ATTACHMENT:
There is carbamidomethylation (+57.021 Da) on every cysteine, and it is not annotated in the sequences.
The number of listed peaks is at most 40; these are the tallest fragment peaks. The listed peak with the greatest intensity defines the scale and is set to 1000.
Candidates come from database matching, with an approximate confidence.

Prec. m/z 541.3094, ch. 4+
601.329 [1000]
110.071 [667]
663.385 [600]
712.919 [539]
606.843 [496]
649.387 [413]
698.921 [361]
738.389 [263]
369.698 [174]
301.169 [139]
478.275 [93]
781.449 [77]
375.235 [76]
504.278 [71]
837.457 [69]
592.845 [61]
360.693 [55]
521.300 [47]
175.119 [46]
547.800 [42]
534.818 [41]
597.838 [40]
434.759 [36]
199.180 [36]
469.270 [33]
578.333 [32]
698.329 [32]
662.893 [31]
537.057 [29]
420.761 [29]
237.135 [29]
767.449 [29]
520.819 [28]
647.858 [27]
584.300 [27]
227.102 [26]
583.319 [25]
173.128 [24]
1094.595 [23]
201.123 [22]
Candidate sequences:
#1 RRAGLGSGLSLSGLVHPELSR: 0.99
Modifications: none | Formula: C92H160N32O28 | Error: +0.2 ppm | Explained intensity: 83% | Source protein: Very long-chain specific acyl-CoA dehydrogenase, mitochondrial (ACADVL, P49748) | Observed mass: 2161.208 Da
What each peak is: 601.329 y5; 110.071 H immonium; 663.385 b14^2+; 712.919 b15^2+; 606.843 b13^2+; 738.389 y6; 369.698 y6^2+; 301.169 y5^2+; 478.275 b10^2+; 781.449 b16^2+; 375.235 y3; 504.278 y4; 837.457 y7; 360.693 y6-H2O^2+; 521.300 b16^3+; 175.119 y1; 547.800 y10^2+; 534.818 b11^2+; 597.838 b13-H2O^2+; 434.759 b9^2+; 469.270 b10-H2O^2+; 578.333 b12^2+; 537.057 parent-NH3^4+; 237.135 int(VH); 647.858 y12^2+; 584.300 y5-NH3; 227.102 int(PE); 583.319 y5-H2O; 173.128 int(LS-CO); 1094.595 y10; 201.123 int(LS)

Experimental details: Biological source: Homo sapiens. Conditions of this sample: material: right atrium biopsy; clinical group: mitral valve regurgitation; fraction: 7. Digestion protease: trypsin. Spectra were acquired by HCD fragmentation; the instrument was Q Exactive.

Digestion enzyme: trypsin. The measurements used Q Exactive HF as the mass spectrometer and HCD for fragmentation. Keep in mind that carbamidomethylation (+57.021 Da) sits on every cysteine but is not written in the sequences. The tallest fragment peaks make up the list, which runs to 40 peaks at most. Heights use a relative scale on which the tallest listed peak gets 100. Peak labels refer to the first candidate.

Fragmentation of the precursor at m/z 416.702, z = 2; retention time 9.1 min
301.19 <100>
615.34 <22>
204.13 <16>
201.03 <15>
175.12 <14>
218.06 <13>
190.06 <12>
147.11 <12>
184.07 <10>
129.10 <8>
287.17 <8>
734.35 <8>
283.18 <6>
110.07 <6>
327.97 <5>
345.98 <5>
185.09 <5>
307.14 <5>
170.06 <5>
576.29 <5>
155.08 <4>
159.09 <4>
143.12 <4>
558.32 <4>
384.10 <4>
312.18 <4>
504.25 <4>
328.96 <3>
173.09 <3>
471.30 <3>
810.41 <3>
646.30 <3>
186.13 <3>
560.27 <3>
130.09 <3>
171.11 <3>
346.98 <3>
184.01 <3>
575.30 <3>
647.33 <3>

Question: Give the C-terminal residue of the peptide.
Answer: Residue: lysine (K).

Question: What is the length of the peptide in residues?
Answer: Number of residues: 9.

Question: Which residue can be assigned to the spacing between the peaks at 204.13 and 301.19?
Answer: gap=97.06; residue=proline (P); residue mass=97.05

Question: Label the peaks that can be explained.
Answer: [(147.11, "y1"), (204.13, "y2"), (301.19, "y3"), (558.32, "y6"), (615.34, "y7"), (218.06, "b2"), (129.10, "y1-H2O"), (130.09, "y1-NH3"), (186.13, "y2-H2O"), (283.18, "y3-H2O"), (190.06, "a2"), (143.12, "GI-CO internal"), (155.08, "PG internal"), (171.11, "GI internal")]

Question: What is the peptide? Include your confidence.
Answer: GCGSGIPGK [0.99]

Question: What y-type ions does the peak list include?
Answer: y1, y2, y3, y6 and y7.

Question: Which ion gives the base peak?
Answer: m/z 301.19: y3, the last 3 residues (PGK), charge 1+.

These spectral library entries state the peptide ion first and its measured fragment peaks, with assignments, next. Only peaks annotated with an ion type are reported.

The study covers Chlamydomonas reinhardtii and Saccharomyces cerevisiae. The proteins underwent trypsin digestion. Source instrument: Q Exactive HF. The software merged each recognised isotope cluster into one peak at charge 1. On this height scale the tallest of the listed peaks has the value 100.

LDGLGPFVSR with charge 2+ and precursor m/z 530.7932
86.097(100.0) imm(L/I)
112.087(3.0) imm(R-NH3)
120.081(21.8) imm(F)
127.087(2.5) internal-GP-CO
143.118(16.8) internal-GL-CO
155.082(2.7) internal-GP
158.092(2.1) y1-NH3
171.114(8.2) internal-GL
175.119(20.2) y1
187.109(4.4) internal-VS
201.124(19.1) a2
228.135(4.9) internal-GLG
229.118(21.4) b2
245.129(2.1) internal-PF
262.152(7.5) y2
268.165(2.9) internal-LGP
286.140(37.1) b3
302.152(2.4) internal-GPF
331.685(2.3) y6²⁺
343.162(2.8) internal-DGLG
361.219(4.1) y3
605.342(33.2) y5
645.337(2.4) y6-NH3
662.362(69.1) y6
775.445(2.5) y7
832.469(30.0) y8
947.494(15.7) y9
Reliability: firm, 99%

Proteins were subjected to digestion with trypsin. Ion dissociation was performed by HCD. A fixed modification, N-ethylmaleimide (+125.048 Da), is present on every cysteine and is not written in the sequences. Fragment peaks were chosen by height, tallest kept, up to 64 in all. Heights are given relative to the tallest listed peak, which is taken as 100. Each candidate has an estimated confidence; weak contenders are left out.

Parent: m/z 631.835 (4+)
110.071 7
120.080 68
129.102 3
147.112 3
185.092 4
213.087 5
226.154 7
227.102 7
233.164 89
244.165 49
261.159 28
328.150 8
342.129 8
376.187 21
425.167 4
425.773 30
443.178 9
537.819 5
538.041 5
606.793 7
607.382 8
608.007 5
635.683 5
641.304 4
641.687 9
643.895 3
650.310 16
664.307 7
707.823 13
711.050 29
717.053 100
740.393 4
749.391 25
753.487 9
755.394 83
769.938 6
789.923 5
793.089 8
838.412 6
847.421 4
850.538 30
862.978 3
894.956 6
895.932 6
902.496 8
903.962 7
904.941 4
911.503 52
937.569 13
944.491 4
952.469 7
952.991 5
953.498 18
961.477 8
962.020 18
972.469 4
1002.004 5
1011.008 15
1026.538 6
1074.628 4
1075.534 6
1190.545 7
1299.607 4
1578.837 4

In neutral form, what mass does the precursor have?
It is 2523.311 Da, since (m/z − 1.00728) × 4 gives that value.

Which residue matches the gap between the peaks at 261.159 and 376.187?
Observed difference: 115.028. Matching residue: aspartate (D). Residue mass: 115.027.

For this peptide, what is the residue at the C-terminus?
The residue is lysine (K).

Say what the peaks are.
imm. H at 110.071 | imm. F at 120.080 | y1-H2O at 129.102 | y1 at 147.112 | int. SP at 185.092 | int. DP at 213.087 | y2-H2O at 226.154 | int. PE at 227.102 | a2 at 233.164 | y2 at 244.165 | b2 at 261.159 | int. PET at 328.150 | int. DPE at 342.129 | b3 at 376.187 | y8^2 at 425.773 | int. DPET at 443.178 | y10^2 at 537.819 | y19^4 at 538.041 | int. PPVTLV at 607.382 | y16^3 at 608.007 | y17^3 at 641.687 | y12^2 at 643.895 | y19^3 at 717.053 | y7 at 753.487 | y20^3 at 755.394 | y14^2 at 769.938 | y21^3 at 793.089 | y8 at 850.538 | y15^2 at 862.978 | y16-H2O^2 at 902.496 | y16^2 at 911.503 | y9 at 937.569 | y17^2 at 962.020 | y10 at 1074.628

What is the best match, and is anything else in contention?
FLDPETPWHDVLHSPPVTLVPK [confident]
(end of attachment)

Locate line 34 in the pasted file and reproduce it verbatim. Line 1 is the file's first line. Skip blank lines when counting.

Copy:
420.761 [29]